Even as city schools are losing hundreds of thousands of dollars for staff and programs, schools CEO Andrés Alonso has proposed hiring 14 new executives and a deputy CEO at six-figure salaries as part of his central office reorganization.
Alonso informed the city school board this week that the system wants to hire the directors at salaries of $125,000, for a total cost of $1.75 million, to strengthen management and support school leaders. Alonso has also budgeted a $175,000-a-year deputy CEO position that has been vacant for the past two years.
"The goal … doesn't change, which is to make the organization stronger by responding to its needs. And what has emerged over time is the need to provide principals with greater support and greater feedback," Alonso said.
But city school leaders questioned the creation of the highly paid positions, and school communities wanted to know the school system's rationale for doing so during a difficult budget year. The jobs would also increase the number of management positions, reversing a longstanding trend in Alonso's tenure of cutting administrative central office positions.
"In times of scarcity, every decision is magnified," Alonso said. "The only appropriate criteria for me is whether what we do helps the organization be better and the schools be better and have better outcomes. Optics don't matter. I'm not here to win popularity contests. I'm here to change outcomes for kids."
School system officials said the new positions would provide "a deeper level of support" to city principals, in coaching and guidance. Alonso has given much autonomy to principals, who oversee their school budgets and hiring. Currently, there are two executive directors responsible for responding to and evaluating administrators at 200 schools. With the addition of the new positions, each executive would be responsible for roughly a dozen schools.
Jimmy Gittings, the city's administrators union president, said that adding more management positions at a time when principals are deciding what teachers and staff to sacrifice is unnecessary. Schools are losing significant funds this year, some up to $1 million.
"I strongly disagree with the hiring of new executive directors to supervise our principals," Gittings said. "To increase the financial cost of management and remove money from our schools disturbs me immensely."
A similar move recently by the Baltimore County school system to hire an administrator at a salary of $214,000 while the district cut 196 teaching positions was criticized by school communities and lawmakers.
In Baltimore City, the decision to create new management positions, Alonso told board members, "came from the field," with principals saying that they felt a disconnect from "networks" — teams of support staff that Alonso created in 2009 to provide additional support to schools. The number of staff in the networks is budgeted to more than triple next year.
While Alonso has cut the central office by nearly 33 percent in the past four years, the central office grew by nine positions since last year, in addition to the 14 new executive positions.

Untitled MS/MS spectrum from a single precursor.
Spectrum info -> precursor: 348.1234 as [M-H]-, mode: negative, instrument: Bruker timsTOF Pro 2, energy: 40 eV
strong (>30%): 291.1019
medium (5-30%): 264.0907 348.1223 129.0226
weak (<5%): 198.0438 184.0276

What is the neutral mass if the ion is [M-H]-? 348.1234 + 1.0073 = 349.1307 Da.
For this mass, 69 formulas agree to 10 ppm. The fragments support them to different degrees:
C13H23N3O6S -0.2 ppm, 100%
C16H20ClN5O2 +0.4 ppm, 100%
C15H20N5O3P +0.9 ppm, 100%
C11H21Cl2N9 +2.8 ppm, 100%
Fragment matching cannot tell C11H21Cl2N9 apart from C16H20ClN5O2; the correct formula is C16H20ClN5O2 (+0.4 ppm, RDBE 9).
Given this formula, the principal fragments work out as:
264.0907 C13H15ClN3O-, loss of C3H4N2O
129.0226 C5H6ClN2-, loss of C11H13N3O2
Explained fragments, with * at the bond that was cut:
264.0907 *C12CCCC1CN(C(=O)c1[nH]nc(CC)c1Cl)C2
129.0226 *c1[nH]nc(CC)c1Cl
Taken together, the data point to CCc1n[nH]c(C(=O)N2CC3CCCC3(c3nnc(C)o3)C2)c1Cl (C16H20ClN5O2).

The increase also surprised Marietta English, president of the Baltimore Teachers Union, who said that the positions came "as a shock, when they've been talking about streamlining the central office." More than 300 teachers represented by the union recently took an early retirement incentive, and para-educators were offered a similar package this week as cost-saving measures by the district.
The deputy CEO position has been listed in the system's organizational chart since it was created in 2009 for then-city school board President Brian Morris, who resigned from the new post after questions arose about his legal and financial problems.
City school board President Neil Duke said that the board would continue to weigh the budgetary impact of the new executive positions before it approves the final budget on May 24.
"At a time when the district is increasingly turning over school-based budgetary decisions and responsibilities to our principals, there is a consequent need to ensure that our schools receive additional supports," Duke said.
The central office budget is projected to decrease by $3.6 million next year with the elimination of 89 currently filled central office positions and scaled-back spending.
Many school board members lauded the savings, particularly because they were informed that the executive positions would not be an additional cost but would be funded through savings in the central office budget.
However, city school officials said late Wednesday that the new executives would be "grant-funded positions" from Title II federal dollars intended for professional development for teachers and school leaders. Michael Sarbanes, chief spokesman for the school system, said that salaries for administrative executives fall into that category.
Parents said they were also interested in hearing more about the rationale for the new positions, as many watch their schools grapple with significant funding losses.
Michelle Green, a parent who has attended more than 10 school budget meetings, said that many schools are trying to focus on what will directly affect instruction, and that school officials should do the same.
"I can say that schools are feeling like they're robbing Peter to pay Paul, but we're creating positions at central," Green said. "The only way I could support that is if I heard a rationale that said it would directly help the schools."